We hear a lot these days about “the 1%” -- those Americans who are wealthier than 99% of the nation’s population. Janny Scott, a New York Times reporter, who has also written a biography of Barack Obama’s mother, knows about this group from the inside, because she grew up in a family that was definitely part of the 1%--the Montgomery/Scott clan of Villanova, Pennsylvania, in the posh Philadelphia suburbs known as the Main Line.
In 1909, Janny’s great-grandfather, Col. R. L. Montgomery, an investment banker, purchased about 800 acres of land along the Main Line and built a 50-room, 33,000-square-foot mansion there that he called Ardrossan, after his family’s hometown in Scotland. In the decades that followed, Ardrossan and its numerous outbuildings became the home to several generations of Montgomery descendants, including the Colonel’s eldest daughter, Helen Hope Montgomery, who was Janny’s grandmother. Helen Hope married railroad heir Edgar Scott, and they became leading society figures of their day, with friends who included novelist John O’Hara and playwright Philip Barry. Barry, a Harvard classmate of Edgar’s, dedicated his play The Philadelphia Story to Hope and Edgar Scott, and he clearly based the play’s setting on the Ardrossan estate. Hope herself is often claimed to be the inspiration for its heroine, Tracy Lord, but her granddaughter, who knew her well, feels that Tracy was really based on the actress for whom she was written--Katharine Hepburn--also a friend of the Scotts.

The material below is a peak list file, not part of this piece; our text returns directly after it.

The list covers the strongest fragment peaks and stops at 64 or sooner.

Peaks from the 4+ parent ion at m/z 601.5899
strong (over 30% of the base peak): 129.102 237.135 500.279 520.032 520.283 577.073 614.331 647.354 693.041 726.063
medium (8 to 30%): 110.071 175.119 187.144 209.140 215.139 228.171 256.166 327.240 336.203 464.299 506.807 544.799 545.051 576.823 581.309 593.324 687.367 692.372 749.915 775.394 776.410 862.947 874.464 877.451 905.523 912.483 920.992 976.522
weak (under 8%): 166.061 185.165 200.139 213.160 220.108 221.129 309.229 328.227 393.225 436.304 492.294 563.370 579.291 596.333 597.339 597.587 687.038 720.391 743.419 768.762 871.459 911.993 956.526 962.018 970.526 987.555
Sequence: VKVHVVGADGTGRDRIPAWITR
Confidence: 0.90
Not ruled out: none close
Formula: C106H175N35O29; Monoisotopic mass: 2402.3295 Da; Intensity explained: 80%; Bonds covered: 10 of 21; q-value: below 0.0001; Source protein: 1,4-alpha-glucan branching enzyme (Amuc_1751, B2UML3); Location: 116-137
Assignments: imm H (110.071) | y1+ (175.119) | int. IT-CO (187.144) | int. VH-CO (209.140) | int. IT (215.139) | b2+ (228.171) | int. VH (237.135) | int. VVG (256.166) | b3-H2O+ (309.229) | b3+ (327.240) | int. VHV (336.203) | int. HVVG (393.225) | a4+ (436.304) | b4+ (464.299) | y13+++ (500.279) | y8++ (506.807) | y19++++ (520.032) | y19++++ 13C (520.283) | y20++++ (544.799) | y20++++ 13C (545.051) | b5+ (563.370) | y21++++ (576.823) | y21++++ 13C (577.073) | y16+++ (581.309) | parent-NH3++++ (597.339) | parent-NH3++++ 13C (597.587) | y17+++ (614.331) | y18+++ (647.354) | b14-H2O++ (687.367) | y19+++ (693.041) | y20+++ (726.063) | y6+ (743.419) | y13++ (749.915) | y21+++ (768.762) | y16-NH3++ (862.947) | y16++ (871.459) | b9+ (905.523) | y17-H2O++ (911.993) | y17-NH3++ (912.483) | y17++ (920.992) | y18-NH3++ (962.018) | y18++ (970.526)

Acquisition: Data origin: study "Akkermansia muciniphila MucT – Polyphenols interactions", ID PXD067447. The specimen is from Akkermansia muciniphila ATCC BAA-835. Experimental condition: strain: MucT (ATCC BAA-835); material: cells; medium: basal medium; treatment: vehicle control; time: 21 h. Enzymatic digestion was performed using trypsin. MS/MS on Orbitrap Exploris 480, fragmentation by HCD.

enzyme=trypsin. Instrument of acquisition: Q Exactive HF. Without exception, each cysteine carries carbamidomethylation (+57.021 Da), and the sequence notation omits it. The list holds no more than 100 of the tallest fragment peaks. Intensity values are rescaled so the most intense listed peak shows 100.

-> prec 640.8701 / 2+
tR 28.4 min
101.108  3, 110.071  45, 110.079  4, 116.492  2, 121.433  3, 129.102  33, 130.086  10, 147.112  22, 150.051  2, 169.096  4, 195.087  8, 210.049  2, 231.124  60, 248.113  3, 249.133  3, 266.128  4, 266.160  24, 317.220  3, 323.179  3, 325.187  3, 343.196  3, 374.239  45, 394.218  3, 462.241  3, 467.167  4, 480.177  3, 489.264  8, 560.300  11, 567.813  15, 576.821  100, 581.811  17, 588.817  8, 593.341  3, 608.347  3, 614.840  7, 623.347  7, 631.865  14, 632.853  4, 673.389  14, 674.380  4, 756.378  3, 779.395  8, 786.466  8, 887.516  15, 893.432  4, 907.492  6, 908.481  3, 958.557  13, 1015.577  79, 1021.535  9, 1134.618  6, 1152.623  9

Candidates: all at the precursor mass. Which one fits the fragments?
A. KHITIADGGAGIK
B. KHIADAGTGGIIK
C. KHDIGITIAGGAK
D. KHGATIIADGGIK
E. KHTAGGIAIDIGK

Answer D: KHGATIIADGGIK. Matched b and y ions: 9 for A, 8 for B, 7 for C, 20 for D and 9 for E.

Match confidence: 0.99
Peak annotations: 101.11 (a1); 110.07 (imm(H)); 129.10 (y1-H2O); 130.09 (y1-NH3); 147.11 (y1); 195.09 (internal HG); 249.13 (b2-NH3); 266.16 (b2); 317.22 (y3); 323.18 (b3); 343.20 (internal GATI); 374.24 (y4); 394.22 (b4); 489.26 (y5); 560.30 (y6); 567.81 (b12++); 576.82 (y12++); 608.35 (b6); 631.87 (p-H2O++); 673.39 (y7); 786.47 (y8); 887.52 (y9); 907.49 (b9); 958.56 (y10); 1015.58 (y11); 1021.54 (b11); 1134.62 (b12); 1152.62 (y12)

It would appear that these people had everything they needed to make their lives satisfying and successful--wealth, intelligence, good looks, and a beautiful place to live. Indeed, Hope and Edgar seem to have had very happy lives during the 70 years they were married, aside from an infidelity or misunderstanding here and there. So why did their younger son, Robert Montgomery “Bobby” Scott, who also spent most of his life living at Ardrossan, wind up drinking himself to death, in spite of looks, charm, a law career, and a very successful 14-year stint as president of the Philadelphia Museum of Art? That’s what Janny, his daughter, sets out to discover in this penetrating look at her family’s legacy and what it did to “Bobby” Scott. It was no secret to his wife and children that Bobby kept a journal for most of his adult life, but he never left it lying around for others to read; his daughter admits that she would have done so if given the opportunity. When she was a young woman, he told her that he was leaving her his journals, because she was the writer in the family, but at the time of his death, their whereabouts were unknown. It was not until several years later that Janny discovered them packed neatly away in a closet and read them from beginning to end.
She discovered that the father she idolized as a child and young woman was, from at least his mid-20s, deeply dissatisfied with his life. He felt he’d taken the wrong career path, married the wrong woman, but also felt powerless to break free from the choices dictated by his heritage and wealth. As the years passed, drinking increasingly served as a means of escape from his sense of hopelessness, and even a family intervention and a stint in rehab could not permanently alter the trajectory his life had taken.
While Bobby Scott’s troubling story forms the center of this narrative, his daughter uses her journalistic research skills to objectively examine other family members and how enormous wealth influenced their lives. The book’s title refers to Bobby’s position as one of the six beneficiaries of the Ardrossan estate trust, but Janny Scott also sees her entire family as beneficiaries--of a heritage that gave them options unavailable to others, but also came with challenging obligations and expectations.
Available in e-media.